(BEGIN VIDEO CLIP)

MICK MULVANEY, ACTING CHIEF OF STAFF: The reason you`re seeing so much attention to it today is that they think this is going to be what brings down the president. That`s what this is all about. I got a note today from a reporter saying, what are you going to do today to calm the markets? I`m like, really what I might do today to calm the markets is tell the people to turn their televisions off for 24 hours.

(END VIDEO CLIP)

VELSHI: What do you think of that, Ron?

KLAIN: I think it`s horrible. Look, one reason why this disease spread so quickly in China was that the truth was suppressed and there wasn`t free flow of information and there wasn`t accurate information. And one of the benefits of the First Amendment and our media in this country is that they`re free to tell us what`s going on.

Now, President Trump`s strategy for the past two months has been to tweet out happy thoughts about it almost every other day. The virus won`t be bad here. It`s not really going to come here. I`ve got the border sealed, all kinds of other things.

And those tweets didn`t impress a virus and they aren`t going to save the American people. So what we need is accurate and truthful information through the news media from respected public health officials who communicate with us on a timely basis about what needs to be done, what is being done, what isn`t being done, not a bunch of political attacks for people telling the truth.

VELSHI: Laurie, I know some of the people you know, public health experts, epidemiologists, people who deal in infectious diseases, they actually tend as a group not to be particularly alarmists, right. They tend to be very fact-based, they look for trends, they try and find solutions.

So, in fact, I think that sometimes it`s us as journalists sort of saying, hey, tell us what`s really going on because we want to know how serious this is. Have you seen evidence of alarming behavior on the part of journalists?

GARRETT: No. I mean, no. Certainly, there are "journalists" out there that are tweeting or instagraming lies, mistruths, half truths.

VELSHI: Right. And that`s why we should remind people, that`s often the case with health issues, right.

GARRETT: Yes.

VELSHI: There`s way more bad information on the internet than good information about health issues.

GARRETT: Yes, and there are a lot of people who are without any substance fixated on the idea that this was all a biological weapon and depending on who they are and what their political slant is, it originated in a lab in X location run by Y agency or what have you.

But I think I want to balance off something that Ron said that I think is very important. Right now, the president and this administration has the opportunity to get in front of the problem. And to be in front of it, in a way that shows the American people, you know, we`re there for you.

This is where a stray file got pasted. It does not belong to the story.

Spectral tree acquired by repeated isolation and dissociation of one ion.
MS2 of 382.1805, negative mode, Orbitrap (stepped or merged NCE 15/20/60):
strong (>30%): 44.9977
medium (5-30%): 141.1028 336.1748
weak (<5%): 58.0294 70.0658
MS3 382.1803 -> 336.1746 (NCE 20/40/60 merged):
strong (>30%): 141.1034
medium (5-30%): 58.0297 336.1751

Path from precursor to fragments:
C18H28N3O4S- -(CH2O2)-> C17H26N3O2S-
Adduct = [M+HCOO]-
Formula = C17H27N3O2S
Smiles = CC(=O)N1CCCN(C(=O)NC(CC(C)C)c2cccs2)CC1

Failure to get in front has a price to pay. Xi Jinping is going to go a long time trying to restore faith in the Chinese people for not only himself, but the Communist Party. The leadership in Iran is going to be in very deep trouble for a very long time. The head of their whole effort, you know, collapsed, and is hospitalized --

VELSHI: Yes. Right after a press conference.

GARRETT: Right, during the press conference. And he`s hospitalized with the virus. The head of the South Korean effort turns out to be a member of the cult, the religious cult from which it all grew, and he`s lost all credibility and another person in the leadership there has committed suicide.

You know, if you want your nation and your leadership to be looked on, not by history, but two weeks from now in a positive light, you need to demonstrate that you take it seriously and you want to get in front of the virus.

VELSHI: Ron, the president, we heard him say earlier sort of minimizing the whole thing, Rush Limbaugh the other day said this was just a common cold and then he switched his criticism to saying that this is actually people who are trying to bring down the president, which is what we heard from Mick Mulvaney.

The president says it`s going to go away like a miracle. I think to Laurie`s point, there`s a real cost right now not just to the government`s credibility, the administration`s credibility, but there is as you know from Ebola, there`s a potential public health cost to people thinking things are myths that are not.

KLAIN: No question about it. And I also think that the president`s happy talk and effort to dismiss this has probably slowed the tempo of government action and response to it. You know, President Obama when I worked for him on Ebola response, he made it a priority and told us to take extra precautions, to work extra fast.

And when you have President Trump saying basically this isn`t a big deal, it`s just flu, a miracle will disappear it, that doesn`t make the federal government work faster. That doesn`t really -- that`s not the kind of pressure you want on the system to have the test kits move faster, the FDA move faster, the HHS move faster.

He is exerting the opposite pressure. Anyone who brings him bad news is dispatched. They took Dr. Nancy Messonnier, one of the world`s leading experts on infectious diseases and sidelined her because they told her -- because she told the truth. That`s not helping people. It`s not saving lives.